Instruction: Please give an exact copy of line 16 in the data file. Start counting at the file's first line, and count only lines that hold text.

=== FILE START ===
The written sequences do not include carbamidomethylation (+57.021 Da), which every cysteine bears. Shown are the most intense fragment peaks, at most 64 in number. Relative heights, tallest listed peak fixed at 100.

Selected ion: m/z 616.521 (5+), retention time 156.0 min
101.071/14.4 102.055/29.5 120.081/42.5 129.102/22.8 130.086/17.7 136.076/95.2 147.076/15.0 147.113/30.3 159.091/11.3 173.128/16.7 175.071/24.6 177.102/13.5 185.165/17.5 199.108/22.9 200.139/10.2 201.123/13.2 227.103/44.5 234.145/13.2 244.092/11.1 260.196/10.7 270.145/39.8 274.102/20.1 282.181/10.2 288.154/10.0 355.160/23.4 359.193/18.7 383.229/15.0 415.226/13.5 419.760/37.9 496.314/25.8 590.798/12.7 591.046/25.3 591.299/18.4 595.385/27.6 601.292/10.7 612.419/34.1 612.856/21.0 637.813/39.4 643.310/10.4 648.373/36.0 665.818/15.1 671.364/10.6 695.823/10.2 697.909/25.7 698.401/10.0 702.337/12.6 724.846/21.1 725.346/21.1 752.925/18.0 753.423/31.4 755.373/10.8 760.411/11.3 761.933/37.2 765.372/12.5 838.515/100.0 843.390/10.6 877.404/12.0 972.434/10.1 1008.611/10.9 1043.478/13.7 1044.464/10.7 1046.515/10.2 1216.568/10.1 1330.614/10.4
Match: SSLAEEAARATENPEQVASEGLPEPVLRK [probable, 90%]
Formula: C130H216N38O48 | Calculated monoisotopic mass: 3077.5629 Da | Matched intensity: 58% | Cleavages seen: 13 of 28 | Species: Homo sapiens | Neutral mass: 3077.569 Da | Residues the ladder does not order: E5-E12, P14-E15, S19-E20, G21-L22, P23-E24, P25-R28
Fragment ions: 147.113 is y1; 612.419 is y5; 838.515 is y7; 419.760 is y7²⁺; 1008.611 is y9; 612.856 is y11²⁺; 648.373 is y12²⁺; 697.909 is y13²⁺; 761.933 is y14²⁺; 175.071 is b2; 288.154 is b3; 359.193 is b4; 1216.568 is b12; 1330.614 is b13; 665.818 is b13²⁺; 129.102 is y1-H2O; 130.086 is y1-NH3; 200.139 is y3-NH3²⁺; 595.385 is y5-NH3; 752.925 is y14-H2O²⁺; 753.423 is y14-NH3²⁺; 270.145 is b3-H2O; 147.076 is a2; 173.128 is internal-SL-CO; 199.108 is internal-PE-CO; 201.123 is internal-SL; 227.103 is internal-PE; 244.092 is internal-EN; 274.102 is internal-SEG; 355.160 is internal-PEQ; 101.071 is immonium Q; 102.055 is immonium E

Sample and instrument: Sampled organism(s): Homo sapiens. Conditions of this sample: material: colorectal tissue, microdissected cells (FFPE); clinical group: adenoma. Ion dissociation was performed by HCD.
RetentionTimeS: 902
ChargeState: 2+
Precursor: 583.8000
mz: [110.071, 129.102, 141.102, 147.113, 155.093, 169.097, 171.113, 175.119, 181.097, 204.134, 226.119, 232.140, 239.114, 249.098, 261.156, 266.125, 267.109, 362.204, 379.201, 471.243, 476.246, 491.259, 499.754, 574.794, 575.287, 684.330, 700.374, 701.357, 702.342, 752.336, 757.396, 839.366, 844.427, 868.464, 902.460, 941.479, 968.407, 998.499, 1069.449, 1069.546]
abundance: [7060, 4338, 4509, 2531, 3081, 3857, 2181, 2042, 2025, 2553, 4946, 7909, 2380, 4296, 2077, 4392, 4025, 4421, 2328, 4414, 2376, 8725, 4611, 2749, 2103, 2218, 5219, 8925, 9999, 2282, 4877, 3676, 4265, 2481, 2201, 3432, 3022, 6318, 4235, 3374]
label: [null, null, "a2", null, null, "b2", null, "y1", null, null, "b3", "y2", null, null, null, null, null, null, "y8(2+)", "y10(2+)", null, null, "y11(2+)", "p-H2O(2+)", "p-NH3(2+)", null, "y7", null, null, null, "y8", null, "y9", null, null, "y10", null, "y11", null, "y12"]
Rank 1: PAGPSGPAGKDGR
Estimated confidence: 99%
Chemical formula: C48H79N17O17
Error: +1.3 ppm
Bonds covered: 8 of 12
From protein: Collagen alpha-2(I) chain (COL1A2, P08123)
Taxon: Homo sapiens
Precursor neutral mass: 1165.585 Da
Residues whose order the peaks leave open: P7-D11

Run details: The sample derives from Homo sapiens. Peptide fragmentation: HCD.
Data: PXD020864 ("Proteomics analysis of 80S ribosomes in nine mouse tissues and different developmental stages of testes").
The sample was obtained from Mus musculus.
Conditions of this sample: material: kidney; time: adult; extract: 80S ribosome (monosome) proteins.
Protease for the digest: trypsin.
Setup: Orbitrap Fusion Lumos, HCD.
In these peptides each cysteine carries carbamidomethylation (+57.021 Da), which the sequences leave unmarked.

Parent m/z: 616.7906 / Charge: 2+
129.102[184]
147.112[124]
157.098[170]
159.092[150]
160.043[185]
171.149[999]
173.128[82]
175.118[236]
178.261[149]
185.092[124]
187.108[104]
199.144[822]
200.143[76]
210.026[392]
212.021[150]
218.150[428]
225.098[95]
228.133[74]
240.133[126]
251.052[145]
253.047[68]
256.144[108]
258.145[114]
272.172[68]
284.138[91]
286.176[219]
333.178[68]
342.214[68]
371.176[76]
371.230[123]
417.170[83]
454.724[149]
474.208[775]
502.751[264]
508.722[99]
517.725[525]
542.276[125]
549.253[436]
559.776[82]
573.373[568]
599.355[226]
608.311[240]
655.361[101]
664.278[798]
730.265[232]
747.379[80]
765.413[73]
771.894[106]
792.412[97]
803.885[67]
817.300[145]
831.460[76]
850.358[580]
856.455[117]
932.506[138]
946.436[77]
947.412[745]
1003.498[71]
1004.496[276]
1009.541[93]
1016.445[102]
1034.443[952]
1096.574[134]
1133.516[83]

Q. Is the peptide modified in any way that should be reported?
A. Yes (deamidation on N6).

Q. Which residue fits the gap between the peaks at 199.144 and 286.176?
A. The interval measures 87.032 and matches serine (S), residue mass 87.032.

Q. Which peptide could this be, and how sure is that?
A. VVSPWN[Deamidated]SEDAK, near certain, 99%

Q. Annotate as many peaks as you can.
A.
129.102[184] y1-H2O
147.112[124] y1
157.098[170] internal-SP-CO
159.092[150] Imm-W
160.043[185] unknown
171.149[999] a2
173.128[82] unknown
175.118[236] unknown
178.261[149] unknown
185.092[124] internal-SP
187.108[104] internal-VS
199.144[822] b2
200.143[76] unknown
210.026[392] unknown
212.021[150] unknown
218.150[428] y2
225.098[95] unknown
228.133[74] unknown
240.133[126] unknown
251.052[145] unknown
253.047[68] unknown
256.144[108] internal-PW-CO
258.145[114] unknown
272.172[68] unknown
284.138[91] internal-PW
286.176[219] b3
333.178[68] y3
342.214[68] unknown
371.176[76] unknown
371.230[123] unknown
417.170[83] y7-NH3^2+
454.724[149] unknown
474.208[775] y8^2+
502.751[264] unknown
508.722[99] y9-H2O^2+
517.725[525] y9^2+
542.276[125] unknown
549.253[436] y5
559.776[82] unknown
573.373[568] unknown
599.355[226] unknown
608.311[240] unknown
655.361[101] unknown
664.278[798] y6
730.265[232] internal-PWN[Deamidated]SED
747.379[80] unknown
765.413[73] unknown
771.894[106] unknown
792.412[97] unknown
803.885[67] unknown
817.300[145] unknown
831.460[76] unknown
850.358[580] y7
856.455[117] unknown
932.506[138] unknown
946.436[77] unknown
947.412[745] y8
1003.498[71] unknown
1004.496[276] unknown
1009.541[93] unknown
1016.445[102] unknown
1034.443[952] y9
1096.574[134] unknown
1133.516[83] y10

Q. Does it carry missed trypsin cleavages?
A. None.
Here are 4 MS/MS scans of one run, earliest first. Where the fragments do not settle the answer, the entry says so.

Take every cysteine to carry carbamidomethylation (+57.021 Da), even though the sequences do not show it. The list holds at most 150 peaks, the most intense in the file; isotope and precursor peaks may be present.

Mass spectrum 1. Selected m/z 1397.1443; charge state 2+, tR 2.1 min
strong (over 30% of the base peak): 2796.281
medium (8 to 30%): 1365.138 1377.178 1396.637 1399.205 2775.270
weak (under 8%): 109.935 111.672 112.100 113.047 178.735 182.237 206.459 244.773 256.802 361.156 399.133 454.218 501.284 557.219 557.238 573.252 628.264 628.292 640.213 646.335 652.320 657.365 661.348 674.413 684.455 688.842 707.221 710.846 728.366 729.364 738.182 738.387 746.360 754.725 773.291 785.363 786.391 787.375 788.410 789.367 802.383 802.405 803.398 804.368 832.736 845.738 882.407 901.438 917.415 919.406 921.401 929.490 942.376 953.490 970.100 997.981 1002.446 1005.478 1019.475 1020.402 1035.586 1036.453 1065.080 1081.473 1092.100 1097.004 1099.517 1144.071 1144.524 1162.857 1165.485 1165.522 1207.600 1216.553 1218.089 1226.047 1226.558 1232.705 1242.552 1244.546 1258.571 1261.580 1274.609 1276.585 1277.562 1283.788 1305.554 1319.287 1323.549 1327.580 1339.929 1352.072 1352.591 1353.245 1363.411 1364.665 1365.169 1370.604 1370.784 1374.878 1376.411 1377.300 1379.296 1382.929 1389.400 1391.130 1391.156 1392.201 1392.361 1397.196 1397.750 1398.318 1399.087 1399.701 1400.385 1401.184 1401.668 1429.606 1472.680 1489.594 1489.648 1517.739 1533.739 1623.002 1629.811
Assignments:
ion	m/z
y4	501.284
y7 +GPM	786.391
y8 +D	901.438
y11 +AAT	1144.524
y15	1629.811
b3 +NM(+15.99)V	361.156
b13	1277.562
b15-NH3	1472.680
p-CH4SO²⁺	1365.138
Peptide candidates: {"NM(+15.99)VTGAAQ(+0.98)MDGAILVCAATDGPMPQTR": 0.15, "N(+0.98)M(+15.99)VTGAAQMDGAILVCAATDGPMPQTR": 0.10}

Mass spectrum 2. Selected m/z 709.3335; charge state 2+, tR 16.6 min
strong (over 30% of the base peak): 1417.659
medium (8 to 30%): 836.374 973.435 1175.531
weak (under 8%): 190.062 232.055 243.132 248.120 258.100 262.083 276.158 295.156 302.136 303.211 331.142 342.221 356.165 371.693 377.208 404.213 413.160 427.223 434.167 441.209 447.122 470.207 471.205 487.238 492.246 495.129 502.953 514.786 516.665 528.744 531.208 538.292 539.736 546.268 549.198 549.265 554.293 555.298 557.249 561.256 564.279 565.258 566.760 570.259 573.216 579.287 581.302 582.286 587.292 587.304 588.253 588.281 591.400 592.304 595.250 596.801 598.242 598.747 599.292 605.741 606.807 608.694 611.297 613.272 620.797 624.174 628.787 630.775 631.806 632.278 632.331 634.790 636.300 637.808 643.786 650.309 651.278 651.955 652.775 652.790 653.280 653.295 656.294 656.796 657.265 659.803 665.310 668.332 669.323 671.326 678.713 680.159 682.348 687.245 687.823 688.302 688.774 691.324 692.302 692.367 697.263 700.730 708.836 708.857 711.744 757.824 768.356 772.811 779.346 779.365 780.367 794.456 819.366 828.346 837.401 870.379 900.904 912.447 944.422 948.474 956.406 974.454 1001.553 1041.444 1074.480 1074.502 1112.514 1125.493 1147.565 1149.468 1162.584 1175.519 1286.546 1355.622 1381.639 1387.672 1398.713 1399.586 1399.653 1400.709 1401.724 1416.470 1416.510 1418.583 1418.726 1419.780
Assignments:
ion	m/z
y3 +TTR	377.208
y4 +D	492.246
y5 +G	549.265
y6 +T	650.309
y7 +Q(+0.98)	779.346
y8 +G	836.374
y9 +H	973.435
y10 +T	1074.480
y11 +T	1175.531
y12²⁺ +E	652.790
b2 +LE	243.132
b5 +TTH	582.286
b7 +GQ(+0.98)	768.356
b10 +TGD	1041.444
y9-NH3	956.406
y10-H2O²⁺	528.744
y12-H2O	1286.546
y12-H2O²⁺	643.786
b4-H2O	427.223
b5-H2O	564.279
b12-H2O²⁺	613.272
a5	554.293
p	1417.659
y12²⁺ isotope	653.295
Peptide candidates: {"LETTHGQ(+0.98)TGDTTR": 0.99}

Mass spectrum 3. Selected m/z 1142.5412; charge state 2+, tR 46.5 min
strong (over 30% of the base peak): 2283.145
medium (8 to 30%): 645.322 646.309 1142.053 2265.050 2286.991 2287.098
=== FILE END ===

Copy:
Chemical formula: C48H79N17O17